Microplastics are shrinking our mussels

Kaycee Enerva

Kaycee Enerva


Microplastics are shrinking mussels in Melbourne, Australia.

Mussels in Port Philip Bay are ingesting microscopic pieces of plastic used in cosmetics and affecting their ability to reproduce, shares RMIT University eco-toxicologist Dr Charlene Trestrail.

The researcher is calling out to companies to reduce microplastic use in cosmetic products. 

Microplastics are typically used to add exfoliating properties to skin care products such as bath gels or scrubs. They help remove dry, dead skin cells and unclog pores, which are often used in cosmetics. 

Unfortunately, when rinsed off from our sinks, these microplastic beads travel from our bathrooms to the ocean, where they can be easily confused with seaweeds or algae. Mussels cannot distinguish between food and plastic, so they ingest microplastics along with their normal diet. 

Dr Trestrail said that the plastic affects the action of four of the mussels’ key digestive enzymes, which causes struggle in breaking down the starch into simple sugars they need to survive. 

“We don’t think the plastic affects mussels directly, but it does reduce their ability to digest the real food in their gut, which means they miss out on energy and nutrients,” she explains.

According to Dr Trestrail, if mussels can’t digest food properly, they cannot grow, limiting their overall size. In addition, mussels need the energy to mate and reproduce, and the ongoing problem could have serious consequences for biodiversity in the Bay. 

“Besides being a tasty treat for humans, mussels play an important role in keeping marine ecosystems healthy,” Dr Trestrail added. “And because plastic affects their ability to breed, we could see a drop in mussel populations in Port Phillip Bay, with knock-on effects for other marine wildlife.”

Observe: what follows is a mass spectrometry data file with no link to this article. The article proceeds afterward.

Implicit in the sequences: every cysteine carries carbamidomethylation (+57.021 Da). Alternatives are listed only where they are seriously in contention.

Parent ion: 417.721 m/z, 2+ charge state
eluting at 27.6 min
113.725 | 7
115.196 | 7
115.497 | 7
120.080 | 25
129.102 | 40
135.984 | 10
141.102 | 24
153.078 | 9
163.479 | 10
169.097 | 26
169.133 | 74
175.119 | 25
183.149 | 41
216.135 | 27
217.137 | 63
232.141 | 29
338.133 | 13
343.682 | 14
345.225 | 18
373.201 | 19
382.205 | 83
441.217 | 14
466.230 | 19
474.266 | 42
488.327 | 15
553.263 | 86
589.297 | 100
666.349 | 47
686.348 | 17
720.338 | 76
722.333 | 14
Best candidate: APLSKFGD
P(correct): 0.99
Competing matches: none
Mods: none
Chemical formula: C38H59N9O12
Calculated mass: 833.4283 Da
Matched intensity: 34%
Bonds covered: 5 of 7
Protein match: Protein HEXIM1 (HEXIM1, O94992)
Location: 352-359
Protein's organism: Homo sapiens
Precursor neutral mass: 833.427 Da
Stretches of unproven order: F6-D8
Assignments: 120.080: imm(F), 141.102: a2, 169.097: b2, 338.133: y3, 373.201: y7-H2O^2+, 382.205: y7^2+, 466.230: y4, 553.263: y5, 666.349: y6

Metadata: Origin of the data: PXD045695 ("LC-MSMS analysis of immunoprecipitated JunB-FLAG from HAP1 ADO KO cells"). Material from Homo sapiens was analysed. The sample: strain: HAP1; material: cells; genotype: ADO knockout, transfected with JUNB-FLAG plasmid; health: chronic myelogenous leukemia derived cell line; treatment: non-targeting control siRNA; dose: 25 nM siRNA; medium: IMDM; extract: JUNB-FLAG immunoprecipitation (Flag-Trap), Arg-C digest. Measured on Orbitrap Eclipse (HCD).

While eco-conscious consumers have worked hard to reduce the amount of plastic waste in the ocean from visible things like bags and packaging, most are not aware of the impact of microbeads and other hidden plastics in products like bath scrubs or toothpaste.

“We know lots about how plastics affect animals externally – we’ve all seen photos of birds and turtles entangled in plastic – but this is one of the first studies to investigate how tiny plastics affect animals’ stomachs,” 

Recently, there has been a push for the government to reduce microplastic pollution, from synthetic fabrics to microbeads. However, while the Federal government has supported the cosmetics industry to begin phasing out microbeads, the 2021 National Plastics Plan halted banning or regulating their use. 

“We need to take pollution from microplastics and microbeads seriously. Because they’re so small, they are impossible to remove once they’re in the ecosystem. The only solution is not to use them in the first place.” Dr Testrail concluded. 

Kaycee Enerva

Kaycee Enerva

A digital content manager based in the Philippines, Kaycee Enerva has written for multiple publications over several years. A graduate of Computer Science, she exchanged a career in IT to pursue her passion for writing. She's slowly practicing sustainability through period cups, and eating more plant-based food.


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